Glyder Fawr and Fach from Ogwen and Cwm Idwal

By Dave Roberts   

on January 3, 2021   5/5 (1)

Glyder Fawr and Fach from Ogwen and Cwm Idwal

Further Details

Route Summary:

The route up Glyder Fawr from Ogwen via the Devil’s Kitchen is a popular route, but it’s a tough proposition. Don’t underestimate this route!

Start and Finish: Ogwen Cottage - or any point on the A5 up to Glan Denau

Distance: 12.52 km

Ascent: 841 m

Time: 5 - 6 hours

Timings are approximate and depend on the individual. Calculate the time using Naismith’s Rule and factor in your own pace.

Before You Walk up Snowdon, ask yourselfAre you equipped? Do you know what you’re doing? Are the conditions safe? If you answer no to any of these, stay safe, don’t go! Check the weather forecast and make sure you know about walking up Snowdon in the Snow. If you lack experience – hire a Snowdon Mountain Guide.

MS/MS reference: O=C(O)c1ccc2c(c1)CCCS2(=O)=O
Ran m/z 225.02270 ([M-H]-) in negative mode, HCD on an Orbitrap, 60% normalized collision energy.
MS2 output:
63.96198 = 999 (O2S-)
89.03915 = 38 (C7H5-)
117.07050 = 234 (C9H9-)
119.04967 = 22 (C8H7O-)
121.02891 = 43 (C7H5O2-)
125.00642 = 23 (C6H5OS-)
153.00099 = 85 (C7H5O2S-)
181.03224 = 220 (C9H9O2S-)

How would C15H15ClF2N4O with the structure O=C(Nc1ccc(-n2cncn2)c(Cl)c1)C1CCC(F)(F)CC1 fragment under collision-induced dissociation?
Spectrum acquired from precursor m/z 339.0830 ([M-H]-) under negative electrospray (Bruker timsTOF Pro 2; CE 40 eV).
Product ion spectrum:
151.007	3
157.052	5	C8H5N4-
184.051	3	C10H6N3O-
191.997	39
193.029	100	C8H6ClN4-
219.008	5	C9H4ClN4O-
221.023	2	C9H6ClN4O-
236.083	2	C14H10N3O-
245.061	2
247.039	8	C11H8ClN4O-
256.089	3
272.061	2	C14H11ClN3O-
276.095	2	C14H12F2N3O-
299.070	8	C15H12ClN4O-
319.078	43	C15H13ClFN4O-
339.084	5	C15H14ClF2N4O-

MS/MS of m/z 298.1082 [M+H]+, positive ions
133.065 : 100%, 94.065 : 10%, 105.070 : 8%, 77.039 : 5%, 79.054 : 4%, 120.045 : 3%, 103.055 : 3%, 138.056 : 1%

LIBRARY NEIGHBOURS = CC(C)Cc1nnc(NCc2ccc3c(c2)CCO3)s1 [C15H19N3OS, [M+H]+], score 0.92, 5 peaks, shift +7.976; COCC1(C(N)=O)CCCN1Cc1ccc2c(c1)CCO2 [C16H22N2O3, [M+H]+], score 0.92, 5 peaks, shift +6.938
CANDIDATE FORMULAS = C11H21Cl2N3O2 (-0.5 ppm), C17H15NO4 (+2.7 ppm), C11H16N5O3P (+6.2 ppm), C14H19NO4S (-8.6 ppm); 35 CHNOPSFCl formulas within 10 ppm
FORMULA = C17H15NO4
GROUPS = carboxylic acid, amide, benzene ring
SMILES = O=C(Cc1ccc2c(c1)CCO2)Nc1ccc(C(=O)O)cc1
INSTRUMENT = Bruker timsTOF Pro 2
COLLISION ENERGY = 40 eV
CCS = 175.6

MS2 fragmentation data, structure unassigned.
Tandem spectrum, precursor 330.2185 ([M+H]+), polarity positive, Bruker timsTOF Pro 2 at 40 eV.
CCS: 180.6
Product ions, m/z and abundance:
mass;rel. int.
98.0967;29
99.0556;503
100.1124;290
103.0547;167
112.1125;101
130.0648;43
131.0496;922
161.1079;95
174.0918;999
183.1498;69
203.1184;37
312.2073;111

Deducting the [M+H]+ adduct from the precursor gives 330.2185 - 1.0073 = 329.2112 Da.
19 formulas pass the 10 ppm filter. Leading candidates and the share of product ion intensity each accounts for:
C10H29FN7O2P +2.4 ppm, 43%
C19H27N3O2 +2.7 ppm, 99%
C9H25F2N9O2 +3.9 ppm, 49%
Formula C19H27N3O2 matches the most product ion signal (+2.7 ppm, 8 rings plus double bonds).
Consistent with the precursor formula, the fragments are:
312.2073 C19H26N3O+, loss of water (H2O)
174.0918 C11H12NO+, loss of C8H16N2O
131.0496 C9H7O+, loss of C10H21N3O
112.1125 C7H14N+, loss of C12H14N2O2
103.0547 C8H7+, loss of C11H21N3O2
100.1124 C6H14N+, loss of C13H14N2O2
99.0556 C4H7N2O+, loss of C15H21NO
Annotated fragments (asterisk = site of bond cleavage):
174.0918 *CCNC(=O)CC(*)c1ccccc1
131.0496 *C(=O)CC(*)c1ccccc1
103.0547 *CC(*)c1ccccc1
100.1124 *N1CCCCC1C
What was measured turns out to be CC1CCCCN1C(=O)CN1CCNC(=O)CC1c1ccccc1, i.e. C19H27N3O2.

Facilities:

Seasonal visitor centre at Ogwen with cafe and toilets but the ‘hatch’ still caters with hot drinks and snacks all year round (If they’re open on a Thursday Mid November, then they’ll probably be open all year).

Public Transport:

Infrequent Sherpa buses from Bangor and Betws y Coed.

Traveline for UK Public Transport

Hazards:

Steep Ground, loose scree on the ascent of Glyder Fawr. Navigation on summits in mist. The descent via the Miner’s Track has some loose sections and has seen some landslips in recent years making sections of the path difficult going.

Remember that we cannot outline every single hazard on a walk – it’s up to you to be safe and competent. Read up on Keeping Safe on the Wales Coast Path,  Navigation and the Gear and Equipment you’ll need.

Snowdon Guidebooks:

Recommended Snowdon Maps

Glyder Fawr and Fach from Ogwen and Cwm Idwal Ordnance Survey Map and GPX File Download

Download file for GPS

Glyder Fawr and Fach from Ogwen and Cwm Idwal